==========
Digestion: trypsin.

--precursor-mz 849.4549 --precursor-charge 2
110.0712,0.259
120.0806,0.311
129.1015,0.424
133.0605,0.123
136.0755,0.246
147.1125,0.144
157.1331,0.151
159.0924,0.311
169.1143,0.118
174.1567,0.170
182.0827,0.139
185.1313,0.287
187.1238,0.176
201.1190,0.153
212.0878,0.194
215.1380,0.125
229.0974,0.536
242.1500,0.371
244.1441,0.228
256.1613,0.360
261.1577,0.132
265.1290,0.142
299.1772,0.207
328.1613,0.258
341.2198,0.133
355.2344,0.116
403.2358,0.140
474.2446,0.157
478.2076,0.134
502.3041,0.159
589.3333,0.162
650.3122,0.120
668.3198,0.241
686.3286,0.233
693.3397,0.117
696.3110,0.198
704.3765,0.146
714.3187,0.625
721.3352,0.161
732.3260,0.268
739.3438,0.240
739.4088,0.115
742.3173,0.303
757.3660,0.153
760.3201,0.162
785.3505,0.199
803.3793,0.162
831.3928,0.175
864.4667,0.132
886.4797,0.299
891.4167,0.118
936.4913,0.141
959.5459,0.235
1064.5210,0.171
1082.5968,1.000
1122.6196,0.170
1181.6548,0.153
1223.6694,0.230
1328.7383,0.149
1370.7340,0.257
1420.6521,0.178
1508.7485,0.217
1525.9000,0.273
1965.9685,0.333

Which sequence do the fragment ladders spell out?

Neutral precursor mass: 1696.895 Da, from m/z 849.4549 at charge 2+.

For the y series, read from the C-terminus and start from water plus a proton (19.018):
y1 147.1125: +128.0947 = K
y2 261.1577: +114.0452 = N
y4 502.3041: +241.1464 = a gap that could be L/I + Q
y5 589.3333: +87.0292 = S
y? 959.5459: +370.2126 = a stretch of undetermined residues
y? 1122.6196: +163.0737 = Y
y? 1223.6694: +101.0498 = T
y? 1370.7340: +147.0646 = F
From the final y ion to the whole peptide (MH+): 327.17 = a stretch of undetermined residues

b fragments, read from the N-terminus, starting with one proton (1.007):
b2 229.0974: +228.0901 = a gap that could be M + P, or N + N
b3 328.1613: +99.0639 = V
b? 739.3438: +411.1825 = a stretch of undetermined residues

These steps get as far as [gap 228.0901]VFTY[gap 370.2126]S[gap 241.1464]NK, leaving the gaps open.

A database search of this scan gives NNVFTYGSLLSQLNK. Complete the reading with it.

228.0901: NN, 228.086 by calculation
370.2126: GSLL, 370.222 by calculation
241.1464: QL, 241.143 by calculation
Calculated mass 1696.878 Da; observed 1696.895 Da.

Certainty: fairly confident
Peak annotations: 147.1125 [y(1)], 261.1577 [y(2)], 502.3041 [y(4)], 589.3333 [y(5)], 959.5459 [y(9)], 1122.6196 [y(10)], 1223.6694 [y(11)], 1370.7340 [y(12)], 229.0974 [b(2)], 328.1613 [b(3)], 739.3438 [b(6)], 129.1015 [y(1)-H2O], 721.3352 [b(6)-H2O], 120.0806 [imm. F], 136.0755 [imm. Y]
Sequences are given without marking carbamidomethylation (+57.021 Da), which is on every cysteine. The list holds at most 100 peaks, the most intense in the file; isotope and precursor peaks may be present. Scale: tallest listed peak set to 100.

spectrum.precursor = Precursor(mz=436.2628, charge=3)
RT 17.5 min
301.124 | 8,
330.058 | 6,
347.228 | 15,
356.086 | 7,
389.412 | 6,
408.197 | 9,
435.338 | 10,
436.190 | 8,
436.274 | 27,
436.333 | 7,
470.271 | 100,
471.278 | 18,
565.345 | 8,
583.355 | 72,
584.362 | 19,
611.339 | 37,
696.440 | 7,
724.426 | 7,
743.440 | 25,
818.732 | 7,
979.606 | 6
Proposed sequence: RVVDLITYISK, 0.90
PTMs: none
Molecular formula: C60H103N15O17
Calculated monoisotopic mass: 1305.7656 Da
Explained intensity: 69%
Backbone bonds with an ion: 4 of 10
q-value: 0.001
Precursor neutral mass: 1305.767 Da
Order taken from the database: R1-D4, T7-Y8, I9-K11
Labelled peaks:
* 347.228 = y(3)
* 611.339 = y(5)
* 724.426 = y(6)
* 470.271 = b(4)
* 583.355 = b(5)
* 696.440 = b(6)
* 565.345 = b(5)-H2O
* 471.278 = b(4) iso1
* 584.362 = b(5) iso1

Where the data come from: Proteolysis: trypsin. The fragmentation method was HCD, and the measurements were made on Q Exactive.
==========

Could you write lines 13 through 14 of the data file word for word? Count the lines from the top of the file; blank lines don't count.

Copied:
182.0827,0.139
185.1313,0.287